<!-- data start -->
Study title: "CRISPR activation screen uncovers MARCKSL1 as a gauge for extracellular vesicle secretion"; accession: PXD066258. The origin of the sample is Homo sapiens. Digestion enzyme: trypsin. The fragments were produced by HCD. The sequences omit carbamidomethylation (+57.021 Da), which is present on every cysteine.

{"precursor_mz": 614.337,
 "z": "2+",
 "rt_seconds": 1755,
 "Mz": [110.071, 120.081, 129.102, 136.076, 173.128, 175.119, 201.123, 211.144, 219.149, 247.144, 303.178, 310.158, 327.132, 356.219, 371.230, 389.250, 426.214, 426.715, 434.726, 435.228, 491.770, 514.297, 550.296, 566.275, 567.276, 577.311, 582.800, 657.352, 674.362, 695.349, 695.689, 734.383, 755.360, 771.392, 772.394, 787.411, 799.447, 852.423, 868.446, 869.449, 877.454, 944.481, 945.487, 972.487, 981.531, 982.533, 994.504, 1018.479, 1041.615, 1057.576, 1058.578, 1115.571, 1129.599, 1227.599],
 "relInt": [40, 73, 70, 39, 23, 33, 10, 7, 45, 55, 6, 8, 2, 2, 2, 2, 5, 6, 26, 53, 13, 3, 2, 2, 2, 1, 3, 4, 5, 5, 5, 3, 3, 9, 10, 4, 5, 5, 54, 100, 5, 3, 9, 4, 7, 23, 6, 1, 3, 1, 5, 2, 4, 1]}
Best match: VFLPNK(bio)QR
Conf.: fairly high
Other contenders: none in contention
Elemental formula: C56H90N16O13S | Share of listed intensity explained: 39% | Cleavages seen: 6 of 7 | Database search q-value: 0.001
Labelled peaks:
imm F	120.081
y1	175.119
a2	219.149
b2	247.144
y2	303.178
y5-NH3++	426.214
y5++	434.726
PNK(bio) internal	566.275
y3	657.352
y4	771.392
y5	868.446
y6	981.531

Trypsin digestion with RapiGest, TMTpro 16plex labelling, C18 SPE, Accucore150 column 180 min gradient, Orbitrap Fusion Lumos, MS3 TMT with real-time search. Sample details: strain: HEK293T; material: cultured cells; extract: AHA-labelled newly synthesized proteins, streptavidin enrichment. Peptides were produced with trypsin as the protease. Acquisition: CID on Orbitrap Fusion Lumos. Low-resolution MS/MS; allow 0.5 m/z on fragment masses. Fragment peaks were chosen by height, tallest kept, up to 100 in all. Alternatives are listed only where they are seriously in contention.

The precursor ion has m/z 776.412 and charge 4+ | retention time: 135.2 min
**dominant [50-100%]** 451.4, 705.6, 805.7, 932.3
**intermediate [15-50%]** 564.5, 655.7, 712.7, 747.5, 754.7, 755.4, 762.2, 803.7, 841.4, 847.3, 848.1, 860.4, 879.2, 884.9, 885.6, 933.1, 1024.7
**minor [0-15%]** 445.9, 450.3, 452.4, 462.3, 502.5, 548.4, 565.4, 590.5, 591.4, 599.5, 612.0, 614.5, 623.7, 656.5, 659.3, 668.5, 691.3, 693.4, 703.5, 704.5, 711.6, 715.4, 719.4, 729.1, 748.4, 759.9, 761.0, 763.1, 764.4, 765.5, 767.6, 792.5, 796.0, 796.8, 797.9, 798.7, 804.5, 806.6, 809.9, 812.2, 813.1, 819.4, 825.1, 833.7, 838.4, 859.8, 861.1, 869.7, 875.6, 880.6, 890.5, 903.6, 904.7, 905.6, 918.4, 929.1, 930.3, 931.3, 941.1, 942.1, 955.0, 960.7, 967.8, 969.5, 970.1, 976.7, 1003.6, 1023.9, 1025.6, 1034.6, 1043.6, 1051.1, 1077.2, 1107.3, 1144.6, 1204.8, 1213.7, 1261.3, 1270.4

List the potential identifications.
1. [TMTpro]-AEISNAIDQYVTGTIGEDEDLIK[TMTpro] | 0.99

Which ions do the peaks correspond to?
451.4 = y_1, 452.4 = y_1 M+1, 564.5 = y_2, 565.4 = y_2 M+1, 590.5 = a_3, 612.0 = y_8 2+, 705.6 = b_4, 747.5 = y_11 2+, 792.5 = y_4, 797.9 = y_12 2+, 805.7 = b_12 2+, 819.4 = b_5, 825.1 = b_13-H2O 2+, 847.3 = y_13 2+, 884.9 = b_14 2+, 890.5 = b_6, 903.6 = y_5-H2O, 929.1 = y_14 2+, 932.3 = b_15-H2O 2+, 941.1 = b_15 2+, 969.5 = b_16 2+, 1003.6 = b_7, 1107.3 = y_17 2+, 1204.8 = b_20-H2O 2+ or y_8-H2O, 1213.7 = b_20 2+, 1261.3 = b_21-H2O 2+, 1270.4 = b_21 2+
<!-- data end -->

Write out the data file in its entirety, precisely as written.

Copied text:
Study title: "CRISPR activation screen uncovers MARCKSL1 as a gauge for extracellular vesicle secretion"; accession: PXD066258. The origin of the sample is Homo sapiens. Digestion enzyme: trypsin. The fragments were produced by HCD. The sequences omit carbamidomethylation (+57.021 Da), which is present on every cysteine.

{"precursor_mz": 614.337,
 "z": "2+",
 "rt_seconds": 1755,
 "Mz": [110.071, 120.081, 129.102, 136.076, 173.128, 175.119, 201.123, 211.144, 219.149, 247.144, 303.178, 310.158, 327.132, 356.219, 371.230, 389.250, 426.214, 426.715, 434.726, 435.228, 491.770, 514.297, 550.296, 566.275, 567.276, 577.311, 582.800, 657.352, 674.362, 695.349, 695.689, 734.383, 755.360, 771.392, 772.394, 787.411, 799.447, 852.423, 868.446, 869.449, 877.454, 944.481, 945.487, 972.487, 981.531, 982.533, 994.504, 1018.479, 1041.615, 1057.576, 1058.578, 1115.571, 1129.599, 1227.599],
 "relInt": [40, 73, 70, 39, 23, 33, 10, 7, 45, 55, 6, 8, 2, 2, 2, 2, 5, 6, 26, 53, 13, 3, 2, 2, 2, 1, 3, 4, 5, 5, 5, 3, 3, 9, 10, 4, 5, 5, 54, 100, 5, 3, 9, 4, 7, 23, 6, 1, 3, 1, 5, 2, 4, 1]}
Best match: VFLPNK(bio)QR
Conf.: fairly high
Other contenders: none in contention
Elemental formula: C56H90N16O13S | Share of listed intensity explained: 39% | Cleavages seen: 6 of 7 | Database search q-value: 0.001
Labelled peaks:
imm F	120.081
y1	175.119
a2	219.149
b2	247.144
y2	303.178
y5-NH3++	426.214
y5++	434.726
PNK(bio) internal	566.275
y3	657.352
y4	771.392
y5	868.446
y6	981.531

Trypsin digestion with RapiGest, TMTpro 16plex labelling, C18 SPE, Accucore150 column 180 min gradient, Orbitrap Fusion Lumos, MS3 TMT with real-time search. Sample details: strain: HEK293T; material: cultured cells; extract: AHA-labelled newly synthesized proteins, streptavidin enrichment. Peptides were produced with trypsin as the protease. Acquisition: CID on Orbitrap Fusion Lumos. Low-resolution MS/MS; allow 0.5 m/z on fragment masses. Fragment peaks were chosen by height, tallest kept, up to 100 in all. Alternatives are listed only where they are seriously in contention.

The precursor ion has m/z 776.412 and charge 4+ | retention time: 135.2 min
**dominant [50-100%]** 451.4, 705.6, 805.7, 932.3
**intermediate [15-50%]** 564.5, 655.7, 712.7, 747.5, 754.7, 755.4, 762.2, 803.7, 841.4, 847.3, 848.1, 860.4, 879.2, 884.9, 885.6, 933.1, 1024.7
**minor [0-15%]** 445.9, 450.3, 452.4, 462.3, 502.5, 548.4, 565.4, 590.5, 591.4, 599.5, 612.0, 614.5, 623.7, 656.5, 659.3, 668.5, 691.3, 693.4, 703.5, 704.5, 711.6, 715.4, 719.4, 729.1, 748.4, 759.9, 761.0, 763.1, 764.4, 765.5, 767.6, 792.5, 796.0, 796.8, 797.9, 798.7, 804.5, 806.6, 809.9, 812.2, 813.1, 819.4, 825.1, 833.7, 838.4, 859.8, 861.1, 869.7, 875.6, 880.6, 890.5, 903.6, 904.7, 905.6, 918.4, 929.1, 930.3, 931.3, 941.1, 942.1, 955.0, 960.7, 967.8, 969.5, 970.1, 976.7, 1003.6, 1023.9, 1025.6, 1034.6, 1043.6, 1051.1, 1077.2, 1107.3, 1144.6, 1204.8, 1213.7, 1261.3, 1270.4

List the potential identifications.
1. [TMTpro]-AEISNAIDQYVTGTIGEDEDLIK[TMTpro] | 0.99

Which ions do the peaks correspond to?
451.4 = y_1, 452.4 = y_1 M+1, 564.5 = y_2, 565.4 = y_2 M+1, 590.5 = a_3, 612.0 = y_8 2+, 705.6 = b_4, 747.5 = y_11 2+, 792.5 = y_4, 797.9 = y_12 2+, 805.7 = b_12 2+, 819.4 = b_5, 825.1 = b_13-H2O 2+, 847.3 = y_13 2+, 884.9 = b_14 2+, 890.5 = b_6, 903.6 = y_5-H2O, 929.1 = y_14 2+, 932.3 = b_15-H2O 2+, 941.1 = b_15 2+, 969.5 = b_16 2+, 1003.6 = b_7, 1107.3 = y_17 2+, 1204.8 = b_20-H2O 2+ or y_8-H2O, 1213.7 = b_20 2+, 1261.3 = b_21-H2O 2+, 1270.4 = b_21 2+